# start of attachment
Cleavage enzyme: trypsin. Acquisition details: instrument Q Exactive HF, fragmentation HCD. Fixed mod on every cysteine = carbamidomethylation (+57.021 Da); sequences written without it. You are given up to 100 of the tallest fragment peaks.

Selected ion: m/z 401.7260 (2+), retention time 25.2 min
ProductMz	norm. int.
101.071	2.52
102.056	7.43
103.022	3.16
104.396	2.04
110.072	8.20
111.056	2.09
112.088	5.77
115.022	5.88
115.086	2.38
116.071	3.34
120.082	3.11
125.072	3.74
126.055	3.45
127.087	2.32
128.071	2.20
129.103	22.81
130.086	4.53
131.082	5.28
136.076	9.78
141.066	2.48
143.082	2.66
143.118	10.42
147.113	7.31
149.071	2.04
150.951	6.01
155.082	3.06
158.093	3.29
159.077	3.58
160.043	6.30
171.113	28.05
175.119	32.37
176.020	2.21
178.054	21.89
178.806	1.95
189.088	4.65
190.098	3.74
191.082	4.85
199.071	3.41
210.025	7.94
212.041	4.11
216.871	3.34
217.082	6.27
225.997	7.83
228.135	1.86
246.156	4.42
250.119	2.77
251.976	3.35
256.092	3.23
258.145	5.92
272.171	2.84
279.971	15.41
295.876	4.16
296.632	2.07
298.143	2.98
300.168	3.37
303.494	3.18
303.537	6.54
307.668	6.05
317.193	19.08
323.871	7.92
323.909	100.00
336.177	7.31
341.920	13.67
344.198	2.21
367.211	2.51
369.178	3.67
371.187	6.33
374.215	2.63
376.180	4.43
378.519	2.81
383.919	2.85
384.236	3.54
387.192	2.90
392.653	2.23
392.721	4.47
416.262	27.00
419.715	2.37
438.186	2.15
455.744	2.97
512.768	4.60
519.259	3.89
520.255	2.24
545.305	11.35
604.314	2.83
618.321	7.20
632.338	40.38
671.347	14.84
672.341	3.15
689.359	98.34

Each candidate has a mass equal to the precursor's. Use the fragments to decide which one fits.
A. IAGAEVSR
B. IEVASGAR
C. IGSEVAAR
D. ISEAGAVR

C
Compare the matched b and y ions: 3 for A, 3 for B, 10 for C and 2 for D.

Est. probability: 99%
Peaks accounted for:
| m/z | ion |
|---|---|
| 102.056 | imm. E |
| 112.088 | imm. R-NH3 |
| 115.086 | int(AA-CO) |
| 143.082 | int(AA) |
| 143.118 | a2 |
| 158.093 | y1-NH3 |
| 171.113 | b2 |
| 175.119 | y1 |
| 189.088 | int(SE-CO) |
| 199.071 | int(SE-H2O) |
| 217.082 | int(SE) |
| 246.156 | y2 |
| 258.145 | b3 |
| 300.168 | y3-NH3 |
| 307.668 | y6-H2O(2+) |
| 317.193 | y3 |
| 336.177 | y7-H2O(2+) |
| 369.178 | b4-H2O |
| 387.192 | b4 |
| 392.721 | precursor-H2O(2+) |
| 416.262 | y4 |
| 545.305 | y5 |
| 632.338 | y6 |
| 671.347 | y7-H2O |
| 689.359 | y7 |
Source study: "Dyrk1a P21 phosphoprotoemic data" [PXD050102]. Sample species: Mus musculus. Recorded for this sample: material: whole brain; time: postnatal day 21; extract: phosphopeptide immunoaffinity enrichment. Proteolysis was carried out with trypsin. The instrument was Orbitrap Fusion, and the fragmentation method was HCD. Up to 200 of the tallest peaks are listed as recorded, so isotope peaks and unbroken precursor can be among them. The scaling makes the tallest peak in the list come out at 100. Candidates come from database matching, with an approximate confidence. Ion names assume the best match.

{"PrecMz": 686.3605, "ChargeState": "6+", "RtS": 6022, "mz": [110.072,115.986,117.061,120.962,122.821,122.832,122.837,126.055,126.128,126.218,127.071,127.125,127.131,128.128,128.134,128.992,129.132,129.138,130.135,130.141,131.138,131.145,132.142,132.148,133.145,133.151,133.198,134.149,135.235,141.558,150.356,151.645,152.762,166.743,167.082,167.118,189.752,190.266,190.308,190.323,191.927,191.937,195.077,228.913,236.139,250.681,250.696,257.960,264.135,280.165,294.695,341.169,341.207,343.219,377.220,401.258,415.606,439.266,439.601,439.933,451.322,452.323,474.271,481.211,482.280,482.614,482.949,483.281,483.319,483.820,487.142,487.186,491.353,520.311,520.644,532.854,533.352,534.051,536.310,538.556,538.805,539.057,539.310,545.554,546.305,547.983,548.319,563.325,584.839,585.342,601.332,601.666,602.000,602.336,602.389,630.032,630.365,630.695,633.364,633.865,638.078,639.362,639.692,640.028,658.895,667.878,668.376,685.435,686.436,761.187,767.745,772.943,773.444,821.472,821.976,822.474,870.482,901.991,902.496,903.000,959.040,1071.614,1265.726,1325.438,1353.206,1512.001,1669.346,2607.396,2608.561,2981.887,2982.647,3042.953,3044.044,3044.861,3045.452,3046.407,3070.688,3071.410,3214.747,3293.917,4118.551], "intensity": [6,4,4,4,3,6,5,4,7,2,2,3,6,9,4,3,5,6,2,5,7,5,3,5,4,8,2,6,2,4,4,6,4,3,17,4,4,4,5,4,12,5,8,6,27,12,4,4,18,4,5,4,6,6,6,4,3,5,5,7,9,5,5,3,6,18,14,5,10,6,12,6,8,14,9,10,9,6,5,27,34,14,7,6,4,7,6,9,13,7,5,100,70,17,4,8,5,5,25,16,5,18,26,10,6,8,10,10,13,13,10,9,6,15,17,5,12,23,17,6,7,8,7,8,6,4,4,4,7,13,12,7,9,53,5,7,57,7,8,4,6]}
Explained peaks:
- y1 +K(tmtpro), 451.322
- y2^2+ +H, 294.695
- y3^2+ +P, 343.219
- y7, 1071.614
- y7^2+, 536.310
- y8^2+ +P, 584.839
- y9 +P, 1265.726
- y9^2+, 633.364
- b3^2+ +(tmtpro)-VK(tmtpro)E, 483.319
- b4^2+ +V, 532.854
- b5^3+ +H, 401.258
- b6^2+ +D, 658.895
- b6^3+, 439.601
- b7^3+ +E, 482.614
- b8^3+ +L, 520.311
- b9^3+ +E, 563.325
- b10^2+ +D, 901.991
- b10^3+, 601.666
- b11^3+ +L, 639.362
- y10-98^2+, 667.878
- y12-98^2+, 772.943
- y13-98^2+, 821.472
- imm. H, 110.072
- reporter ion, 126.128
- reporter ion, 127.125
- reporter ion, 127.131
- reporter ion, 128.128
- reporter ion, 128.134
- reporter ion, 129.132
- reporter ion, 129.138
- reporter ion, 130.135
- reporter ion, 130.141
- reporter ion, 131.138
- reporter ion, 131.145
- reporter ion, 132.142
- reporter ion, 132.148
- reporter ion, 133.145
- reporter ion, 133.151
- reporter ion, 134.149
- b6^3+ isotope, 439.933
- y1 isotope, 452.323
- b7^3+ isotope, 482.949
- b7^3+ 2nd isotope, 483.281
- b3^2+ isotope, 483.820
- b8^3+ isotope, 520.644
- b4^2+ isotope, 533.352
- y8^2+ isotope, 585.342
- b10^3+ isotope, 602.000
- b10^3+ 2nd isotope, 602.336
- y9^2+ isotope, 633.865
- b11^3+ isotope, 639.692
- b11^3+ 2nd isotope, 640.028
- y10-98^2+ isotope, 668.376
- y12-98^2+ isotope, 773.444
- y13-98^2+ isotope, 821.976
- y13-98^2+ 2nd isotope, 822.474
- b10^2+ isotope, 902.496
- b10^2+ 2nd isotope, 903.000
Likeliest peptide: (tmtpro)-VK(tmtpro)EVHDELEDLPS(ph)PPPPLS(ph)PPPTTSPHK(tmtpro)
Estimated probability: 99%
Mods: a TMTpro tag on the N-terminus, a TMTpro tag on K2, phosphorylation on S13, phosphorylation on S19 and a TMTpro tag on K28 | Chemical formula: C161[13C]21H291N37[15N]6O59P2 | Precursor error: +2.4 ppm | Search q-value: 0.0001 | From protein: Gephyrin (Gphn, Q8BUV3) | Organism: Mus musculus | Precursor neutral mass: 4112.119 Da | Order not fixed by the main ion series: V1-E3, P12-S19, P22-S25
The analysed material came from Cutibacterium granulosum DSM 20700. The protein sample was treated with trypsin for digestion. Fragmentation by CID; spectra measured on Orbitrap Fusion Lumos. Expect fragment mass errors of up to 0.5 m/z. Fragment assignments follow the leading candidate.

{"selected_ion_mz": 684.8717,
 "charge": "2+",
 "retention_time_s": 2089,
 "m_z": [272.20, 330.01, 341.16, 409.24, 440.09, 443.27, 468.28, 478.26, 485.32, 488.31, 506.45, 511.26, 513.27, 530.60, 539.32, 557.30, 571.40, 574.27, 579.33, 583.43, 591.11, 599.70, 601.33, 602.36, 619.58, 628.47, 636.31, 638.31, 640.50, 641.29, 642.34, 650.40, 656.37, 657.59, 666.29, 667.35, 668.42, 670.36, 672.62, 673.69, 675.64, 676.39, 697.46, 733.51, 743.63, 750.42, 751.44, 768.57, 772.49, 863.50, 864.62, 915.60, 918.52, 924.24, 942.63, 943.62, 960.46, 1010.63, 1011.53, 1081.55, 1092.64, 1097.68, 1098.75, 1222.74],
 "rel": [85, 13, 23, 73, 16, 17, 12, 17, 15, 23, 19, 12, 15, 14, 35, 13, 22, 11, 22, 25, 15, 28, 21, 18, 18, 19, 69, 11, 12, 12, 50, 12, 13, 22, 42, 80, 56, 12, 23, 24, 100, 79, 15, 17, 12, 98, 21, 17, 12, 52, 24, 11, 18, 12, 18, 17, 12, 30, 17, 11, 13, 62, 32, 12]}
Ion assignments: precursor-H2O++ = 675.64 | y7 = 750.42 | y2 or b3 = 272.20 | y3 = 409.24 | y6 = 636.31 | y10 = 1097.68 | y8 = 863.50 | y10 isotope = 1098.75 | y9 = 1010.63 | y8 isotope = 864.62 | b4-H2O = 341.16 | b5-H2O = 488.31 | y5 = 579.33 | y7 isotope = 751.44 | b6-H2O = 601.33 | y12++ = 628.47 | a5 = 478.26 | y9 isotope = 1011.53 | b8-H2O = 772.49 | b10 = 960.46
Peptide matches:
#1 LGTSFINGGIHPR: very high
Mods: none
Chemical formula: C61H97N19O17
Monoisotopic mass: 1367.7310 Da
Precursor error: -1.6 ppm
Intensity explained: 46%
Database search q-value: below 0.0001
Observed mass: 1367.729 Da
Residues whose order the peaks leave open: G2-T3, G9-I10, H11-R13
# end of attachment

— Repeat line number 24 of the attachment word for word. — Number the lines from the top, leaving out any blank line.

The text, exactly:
143.082	2.66